Funding opportunities

Establishment of human embryonic stem cell lines using re-constructed human embryos derived from polyspermic eggs

Funding Type: 
New Cell Lines
Grant Number: 
RL1-00679
Funds requested: 
$909 619
Funding Recommendations: 
Not recommended
Grant approved: 
No
Public Abstract:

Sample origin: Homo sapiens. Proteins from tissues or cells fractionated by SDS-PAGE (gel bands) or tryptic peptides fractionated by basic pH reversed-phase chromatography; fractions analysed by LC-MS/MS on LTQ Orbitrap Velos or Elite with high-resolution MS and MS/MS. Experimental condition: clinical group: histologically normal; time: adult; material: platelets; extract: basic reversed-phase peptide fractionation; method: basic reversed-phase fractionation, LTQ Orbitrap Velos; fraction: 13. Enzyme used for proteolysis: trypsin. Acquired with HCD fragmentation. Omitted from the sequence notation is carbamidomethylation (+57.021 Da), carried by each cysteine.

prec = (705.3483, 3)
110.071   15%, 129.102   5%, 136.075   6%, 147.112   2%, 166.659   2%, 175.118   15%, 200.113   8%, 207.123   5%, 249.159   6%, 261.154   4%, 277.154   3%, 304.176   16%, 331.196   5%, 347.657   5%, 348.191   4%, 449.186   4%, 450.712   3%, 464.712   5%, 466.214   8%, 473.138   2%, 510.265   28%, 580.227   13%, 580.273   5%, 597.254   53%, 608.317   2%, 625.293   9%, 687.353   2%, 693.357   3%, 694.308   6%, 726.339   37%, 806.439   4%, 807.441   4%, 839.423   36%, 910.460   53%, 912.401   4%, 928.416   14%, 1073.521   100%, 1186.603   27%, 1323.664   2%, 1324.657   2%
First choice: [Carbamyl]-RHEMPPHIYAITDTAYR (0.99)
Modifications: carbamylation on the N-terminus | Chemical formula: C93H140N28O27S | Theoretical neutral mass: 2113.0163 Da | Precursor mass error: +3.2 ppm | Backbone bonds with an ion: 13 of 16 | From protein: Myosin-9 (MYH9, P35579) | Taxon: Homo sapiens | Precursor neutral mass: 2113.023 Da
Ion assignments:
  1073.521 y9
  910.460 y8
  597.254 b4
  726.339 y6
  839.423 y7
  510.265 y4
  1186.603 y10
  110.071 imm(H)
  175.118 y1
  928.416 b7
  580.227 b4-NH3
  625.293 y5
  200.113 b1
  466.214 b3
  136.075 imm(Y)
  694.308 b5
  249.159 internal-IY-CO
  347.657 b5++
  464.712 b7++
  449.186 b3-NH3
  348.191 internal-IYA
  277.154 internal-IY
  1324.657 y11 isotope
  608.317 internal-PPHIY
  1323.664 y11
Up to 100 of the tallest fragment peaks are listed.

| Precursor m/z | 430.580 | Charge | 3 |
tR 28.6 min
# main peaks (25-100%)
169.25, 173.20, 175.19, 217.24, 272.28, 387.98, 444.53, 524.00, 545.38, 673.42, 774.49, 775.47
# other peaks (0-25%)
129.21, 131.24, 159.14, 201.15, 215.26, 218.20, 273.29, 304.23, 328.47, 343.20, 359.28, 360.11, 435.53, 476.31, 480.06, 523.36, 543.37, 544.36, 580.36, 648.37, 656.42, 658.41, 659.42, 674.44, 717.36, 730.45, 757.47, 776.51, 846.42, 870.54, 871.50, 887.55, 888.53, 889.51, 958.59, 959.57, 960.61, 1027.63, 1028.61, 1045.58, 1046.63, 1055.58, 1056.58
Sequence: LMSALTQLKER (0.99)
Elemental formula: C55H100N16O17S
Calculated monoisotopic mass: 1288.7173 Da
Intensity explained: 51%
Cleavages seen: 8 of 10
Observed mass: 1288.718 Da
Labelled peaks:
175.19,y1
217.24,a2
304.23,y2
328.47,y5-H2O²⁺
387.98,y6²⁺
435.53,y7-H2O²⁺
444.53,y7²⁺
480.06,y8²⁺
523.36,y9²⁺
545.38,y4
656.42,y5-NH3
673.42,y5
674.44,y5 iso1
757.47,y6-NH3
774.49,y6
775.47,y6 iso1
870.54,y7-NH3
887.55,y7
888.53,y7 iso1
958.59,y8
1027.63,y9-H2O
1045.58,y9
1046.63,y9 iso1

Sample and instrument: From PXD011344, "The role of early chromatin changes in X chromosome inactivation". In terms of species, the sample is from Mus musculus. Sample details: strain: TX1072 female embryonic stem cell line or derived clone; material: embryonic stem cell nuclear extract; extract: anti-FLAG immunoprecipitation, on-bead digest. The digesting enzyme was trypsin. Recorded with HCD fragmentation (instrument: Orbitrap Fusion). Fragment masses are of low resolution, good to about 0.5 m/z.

Using human embryos produced from in vitro fertilization laboratories for generating embryonic stem cell lines is always a major ethical concern. There is a valuable resource neglected in this field, which is the eggs containing two sperms (polyspermy). This type of fertilized eggs, called tripronuclear zygotes, is routinely discarded in the in vitro fertilization laboratories. Approximately 7% of fertilized eggs contain more than one sperm, with tripronuclear zygotes being the most common polyspermic phenomenon. There is some evidence that tripronuclear zygotes could develop into normal embryos. More recently, a live birth was achieved by removing extra male pronucleus in a zygote. In pigs, the normal piglets were delivered by transferring the polyspermic eggs confirmed by microscope. The principal investigator for this proposal also reported in 2001 that polyspermy in pigs could be a physiological phenomenon if extra sperm did not affect the embryonic genome. Although there is a recent accomplishment of reprogramming adult cells into pluripotent stem cells by transfecting them with controlling genes, their pluripotency and safety remain concerns. Until the safety of reprogrammed cells is proven, it is important to continue to develop new lines of human embryonic stem cells from embryos. In this proposal, the extra male pronucleus from the tripronuclear zygotes will be removed by micromanipulation procedure and resulting zygotes will be cultured to the blastocyst stage when the inner cell mass can be used for establishing human embryonic stem cell lines. Once the technique is established, scientists will have many more options and numbers of embryonic stem cell lines for therapeutic applications and regenerative medicine. Future progress in using these cell lines for transplantation into humans will require many lines so that cells can be matched to recipients. Another important fact is that the abnormally fertilized polyspermic eggs are from large amount of diversity in our region, which will make the clinical applications more feasible in using newly established embryonic stem cell lines. To date, there is no report on utilizing these tripronuclear zygotes for generating new embryonic stem cell lines. Hence, there is an urgent need to preserve these tripronuclear eggs that are now being discarded. It is a valuable resource for generating human embryonic stem cell lines.